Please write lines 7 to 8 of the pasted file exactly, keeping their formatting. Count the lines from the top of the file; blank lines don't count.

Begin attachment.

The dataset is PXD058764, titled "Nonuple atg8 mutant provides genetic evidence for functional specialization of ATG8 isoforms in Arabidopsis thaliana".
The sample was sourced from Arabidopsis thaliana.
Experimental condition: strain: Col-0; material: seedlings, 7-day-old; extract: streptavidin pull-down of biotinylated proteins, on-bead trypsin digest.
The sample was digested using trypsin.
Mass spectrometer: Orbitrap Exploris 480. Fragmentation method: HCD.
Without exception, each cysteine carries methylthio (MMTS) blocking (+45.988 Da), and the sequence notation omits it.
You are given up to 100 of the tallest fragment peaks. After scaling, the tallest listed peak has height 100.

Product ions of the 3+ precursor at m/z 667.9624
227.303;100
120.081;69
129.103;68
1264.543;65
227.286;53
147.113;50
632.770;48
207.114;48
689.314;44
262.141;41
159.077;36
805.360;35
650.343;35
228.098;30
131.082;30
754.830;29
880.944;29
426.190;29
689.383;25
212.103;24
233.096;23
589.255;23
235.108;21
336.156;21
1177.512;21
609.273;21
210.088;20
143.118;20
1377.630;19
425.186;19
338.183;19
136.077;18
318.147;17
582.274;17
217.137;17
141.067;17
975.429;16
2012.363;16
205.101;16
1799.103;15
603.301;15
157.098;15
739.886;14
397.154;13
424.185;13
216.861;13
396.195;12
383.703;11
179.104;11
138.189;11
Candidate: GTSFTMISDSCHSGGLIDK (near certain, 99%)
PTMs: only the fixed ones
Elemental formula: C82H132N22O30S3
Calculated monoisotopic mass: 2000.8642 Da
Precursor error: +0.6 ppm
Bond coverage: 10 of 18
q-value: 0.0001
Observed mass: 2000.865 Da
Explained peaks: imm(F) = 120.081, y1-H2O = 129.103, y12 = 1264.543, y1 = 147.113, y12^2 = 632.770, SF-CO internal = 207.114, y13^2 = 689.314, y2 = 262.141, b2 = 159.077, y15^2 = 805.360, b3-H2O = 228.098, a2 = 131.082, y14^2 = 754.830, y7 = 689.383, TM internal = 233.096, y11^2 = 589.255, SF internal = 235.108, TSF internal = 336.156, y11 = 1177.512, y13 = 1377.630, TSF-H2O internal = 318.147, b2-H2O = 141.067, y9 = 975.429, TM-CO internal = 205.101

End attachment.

You are given up to 100 of the tallest fragment peaks. After scaling, the tallest listed peak has height 100.

Product ions of the 3+ precursor at m/z 667.9624